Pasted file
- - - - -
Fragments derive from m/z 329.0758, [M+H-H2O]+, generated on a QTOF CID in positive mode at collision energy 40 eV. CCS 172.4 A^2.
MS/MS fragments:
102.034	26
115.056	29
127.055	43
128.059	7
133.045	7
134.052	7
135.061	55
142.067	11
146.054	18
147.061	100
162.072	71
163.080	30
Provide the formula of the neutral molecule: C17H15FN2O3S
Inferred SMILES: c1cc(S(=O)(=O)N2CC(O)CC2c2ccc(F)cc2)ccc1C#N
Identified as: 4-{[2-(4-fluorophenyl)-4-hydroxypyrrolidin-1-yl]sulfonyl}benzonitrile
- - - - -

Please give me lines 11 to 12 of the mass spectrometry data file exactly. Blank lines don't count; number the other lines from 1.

146.054	18
147.061	100